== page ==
A World Heritage Site since 1982, Old Havana is a fascinating mix of Baroque, neoclassical monuments, Art Nouveau, and Art Deco architecture interspersed with private homes decorated with balconies, wrought-iron gates, and inside courtyards.
Havana was founded in 1519 by the Spanish, and became an important harbor for Spanish galleons as they plied the seas from the Old World to the New World.
The city suffered little damage in the country’s wars and revolutions, and stands today much as it was built 100 years ago except for decay and neglect combined with damage from the degenerative effects of the tropical salt-air climate. Hurricane Ike battered Havana in 2008 which caused extensive damage to some of the colonial buildings.
Cuba was a major importer of American cars until the Revolution in 1959, when many wealthy Cubans left the country and their cars behind. To keep these ancient cars running for fifty years requires loving care and skill that would be difficult to find anywhere else.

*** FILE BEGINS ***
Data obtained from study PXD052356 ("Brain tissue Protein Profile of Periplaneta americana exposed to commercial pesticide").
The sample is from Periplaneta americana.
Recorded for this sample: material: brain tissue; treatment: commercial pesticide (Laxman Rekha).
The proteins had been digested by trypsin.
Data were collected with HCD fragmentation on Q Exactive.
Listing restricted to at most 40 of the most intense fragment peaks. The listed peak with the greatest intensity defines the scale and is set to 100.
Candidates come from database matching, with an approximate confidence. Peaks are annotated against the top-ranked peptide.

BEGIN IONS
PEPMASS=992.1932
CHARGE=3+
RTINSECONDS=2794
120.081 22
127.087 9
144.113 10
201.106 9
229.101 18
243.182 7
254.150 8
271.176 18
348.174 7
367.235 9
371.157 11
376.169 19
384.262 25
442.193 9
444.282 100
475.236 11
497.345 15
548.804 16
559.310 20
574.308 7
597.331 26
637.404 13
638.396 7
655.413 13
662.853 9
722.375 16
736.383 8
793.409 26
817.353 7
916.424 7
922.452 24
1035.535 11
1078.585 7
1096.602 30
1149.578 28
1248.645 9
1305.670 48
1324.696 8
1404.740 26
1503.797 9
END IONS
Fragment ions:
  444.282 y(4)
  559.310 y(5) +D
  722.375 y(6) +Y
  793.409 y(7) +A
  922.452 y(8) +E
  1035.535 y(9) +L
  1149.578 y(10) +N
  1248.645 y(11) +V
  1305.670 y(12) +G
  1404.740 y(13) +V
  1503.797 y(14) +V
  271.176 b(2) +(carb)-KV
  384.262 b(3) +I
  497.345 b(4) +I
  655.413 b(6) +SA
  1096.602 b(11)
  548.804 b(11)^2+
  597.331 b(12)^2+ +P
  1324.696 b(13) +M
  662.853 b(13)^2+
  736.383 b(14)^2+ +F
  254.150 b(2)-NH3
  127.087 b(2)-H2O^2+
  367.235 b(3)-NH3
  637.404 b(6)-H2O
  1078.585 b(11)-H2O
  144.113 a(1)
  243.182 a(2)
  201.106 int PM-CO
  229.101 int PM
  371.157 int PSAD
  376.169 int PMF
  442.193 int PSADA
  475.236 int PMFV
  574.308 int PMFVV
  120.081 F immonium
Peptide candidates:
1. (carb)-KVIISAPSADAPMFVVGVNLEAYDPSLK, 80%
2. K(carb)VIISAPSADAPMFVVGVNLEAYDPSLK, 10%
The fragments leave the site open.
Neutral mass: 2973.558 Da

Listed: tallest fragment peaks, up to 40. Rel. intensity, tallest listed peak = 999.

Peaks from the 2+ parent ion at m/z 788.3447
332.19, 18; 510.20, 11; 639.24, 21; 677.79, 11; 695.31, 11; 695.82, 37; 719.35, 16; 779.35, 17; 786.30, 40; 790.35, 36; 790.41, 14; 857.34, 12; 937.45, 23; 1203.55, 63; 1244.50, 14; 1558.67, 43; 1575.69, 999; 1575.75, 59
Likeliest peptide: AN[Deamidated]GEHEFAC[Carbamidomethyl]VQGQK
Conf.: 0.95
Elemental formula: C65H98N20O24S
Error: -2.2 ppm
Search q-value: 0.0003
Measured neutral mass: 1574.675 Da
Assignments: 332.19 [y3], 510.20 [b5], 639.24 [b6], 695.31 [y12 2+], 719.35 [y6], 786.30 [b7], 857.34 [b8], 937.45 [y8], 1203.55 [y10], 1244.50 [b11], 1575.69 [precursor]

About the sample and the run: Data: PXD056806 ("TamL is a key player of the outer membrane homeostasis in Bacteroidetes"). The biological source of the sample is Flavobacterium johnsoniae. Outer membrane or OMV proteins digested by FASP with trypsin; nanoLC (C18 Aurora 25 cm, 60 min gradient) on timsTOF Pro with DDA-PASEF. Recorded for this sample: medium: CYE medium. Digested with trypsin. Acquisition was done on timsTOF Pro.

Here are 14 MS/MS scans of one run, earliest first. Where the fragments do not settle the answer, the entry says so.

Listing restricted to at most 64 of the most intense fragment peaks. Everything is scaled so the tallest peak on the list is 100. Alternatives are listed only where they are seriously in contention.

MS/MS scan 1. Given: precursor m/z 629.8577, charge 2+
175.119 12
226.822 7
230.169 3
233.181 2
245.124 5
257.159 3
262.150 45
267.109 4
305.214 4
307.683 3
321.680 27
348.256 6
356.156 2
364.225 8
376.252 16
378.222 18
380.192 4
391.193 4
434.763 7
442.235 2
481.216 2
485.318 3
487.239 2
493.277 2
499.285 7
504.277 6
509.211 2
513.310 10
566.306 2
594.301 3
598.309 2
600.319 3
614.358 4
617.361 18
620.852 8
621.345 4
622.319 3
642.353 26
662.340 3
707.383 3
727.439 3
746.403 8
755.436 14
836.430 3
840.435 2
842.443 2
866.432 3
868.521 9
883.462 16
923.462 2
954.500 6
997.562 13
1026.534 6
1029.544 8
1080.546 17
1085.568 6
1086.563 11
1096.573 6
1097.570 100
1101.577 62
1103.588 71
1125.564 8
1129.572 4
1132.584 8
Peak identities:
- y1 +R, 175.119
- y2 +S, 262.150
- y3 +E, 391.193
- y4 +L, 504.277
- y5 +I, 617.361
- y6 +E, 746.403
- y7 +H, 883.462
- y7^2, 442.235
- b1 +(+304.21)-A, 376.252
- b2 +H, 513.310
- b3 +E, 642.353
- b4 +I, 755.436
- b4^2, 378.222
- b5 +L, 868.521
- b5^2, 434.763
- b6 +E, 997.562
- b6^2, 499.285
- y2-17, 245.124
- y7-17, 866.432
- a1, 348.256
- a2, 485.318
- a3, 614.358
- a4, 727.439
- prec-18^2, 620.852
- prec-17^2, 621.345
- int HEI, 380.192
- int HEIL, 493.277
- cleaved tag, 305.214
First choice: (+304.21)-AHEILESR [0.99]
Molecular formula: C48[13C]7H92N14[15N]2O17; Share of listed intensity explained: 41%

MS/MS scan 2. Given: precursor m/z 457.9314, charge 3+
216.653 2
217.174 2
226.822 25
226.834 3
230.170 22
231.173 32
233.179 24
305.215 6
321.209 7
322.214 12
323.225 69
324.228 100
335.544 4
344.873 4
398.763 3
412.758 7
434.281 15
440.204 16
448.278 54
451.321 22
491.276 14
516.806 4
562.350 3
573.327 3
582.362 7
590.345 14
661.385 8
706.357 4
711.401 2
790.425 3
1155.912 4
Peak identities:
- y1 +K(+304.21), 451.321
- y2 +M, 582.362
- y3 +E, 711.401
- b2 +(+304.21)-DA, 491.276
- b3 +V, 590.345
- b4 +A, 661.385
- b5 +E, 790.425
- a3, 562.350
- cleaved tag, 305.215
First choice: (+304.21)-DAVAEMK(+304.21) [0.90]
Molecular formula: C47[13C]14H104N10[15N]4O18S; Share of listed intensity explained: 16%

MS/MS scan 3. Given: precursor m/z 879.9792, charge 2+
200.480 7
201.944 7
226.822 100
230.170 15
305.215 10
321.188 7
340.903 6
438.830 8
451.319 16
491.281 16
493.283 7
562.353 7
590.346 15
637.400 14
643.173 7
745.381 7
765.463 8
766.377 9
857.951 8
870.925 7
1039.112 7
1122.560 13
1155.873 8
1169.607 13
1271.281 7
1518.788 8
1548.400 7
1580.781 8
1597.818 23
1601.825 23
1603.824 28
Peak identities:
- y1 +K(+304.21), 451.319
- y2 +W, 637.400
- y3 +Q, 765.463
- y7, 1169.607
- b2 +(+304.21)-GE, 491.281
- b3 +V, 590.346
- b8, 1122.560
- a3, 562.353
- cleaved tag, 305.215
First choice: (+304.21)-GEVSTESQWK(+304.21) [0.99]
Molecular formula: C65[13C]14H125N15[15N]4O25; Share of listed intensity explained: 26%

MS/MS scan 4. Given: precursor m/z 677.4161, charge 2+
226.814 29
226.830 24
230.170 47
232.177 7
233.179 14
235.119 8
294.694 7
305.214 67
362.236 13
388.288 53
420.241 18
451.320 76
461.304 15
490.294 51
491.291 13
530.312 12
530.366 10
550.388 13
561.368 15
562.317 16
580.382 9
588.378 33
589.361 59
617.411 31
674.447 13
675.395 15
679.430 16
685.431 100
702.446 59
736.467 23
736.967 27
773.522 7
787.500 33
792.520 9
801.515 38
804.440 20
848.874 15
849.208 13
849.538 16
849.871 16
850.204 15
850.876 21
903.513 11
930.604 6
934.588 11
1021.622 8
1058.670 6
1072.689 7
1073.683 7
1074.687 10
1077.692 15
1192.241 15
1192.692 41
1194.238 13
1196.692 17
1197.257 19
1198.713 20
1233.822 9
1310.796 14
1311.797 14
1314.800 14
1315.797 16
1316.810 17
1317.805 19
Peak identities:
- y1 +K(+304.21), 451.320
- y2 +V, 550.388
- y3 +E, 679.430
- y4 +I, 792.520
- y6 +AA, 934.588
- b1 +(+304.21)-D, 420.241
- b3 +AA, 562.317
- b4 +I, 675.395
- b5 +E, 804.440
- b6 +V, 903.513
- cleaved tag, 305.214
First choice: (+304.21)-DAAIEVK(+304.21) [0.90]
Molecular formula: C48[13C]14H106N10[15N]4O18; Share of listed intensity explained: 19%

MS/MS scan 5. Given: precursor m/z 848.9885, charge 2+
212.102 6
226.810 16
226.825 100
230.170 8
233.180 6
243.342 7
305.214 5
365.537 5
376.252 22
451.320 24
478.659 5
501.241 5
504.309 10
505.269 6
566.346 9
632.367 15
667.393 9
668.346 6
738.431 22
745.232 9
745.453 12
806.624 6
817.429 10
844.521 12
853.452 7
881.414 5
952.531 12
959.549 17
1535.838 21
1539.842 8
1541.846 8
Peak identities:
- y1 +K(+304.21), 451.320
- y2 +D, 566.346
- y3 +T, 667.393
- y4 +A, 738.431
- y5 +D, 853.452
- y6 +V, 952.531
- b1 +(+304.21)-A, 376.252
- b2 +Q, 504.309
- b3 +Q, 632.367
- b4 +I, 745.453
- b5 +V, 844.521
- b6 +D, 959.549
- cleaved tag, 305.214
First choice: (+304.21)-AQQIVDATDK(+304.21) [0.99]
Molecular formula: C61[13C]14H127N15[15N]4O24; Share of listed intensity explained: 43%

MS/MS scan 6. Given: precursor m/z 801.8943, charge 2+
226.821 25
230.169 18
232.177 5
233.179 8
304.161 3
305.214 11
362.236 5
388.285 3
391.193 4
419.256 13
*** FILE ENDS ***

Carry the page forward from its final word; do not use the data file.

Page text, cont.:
Eusebio Leal, the city’s historian, has played a major role in preservation activities in Old Havana. In 1994, Leal created Habaguanex, a joint venture-for-profit-firm. It operates by generating hard currency through tourism and related services in Habana Vieja and then uses these funds for historic preservation and the development of community projects.
I was in Cuba for only a week in 2010, and am looking forward to going back to capture many more people and places.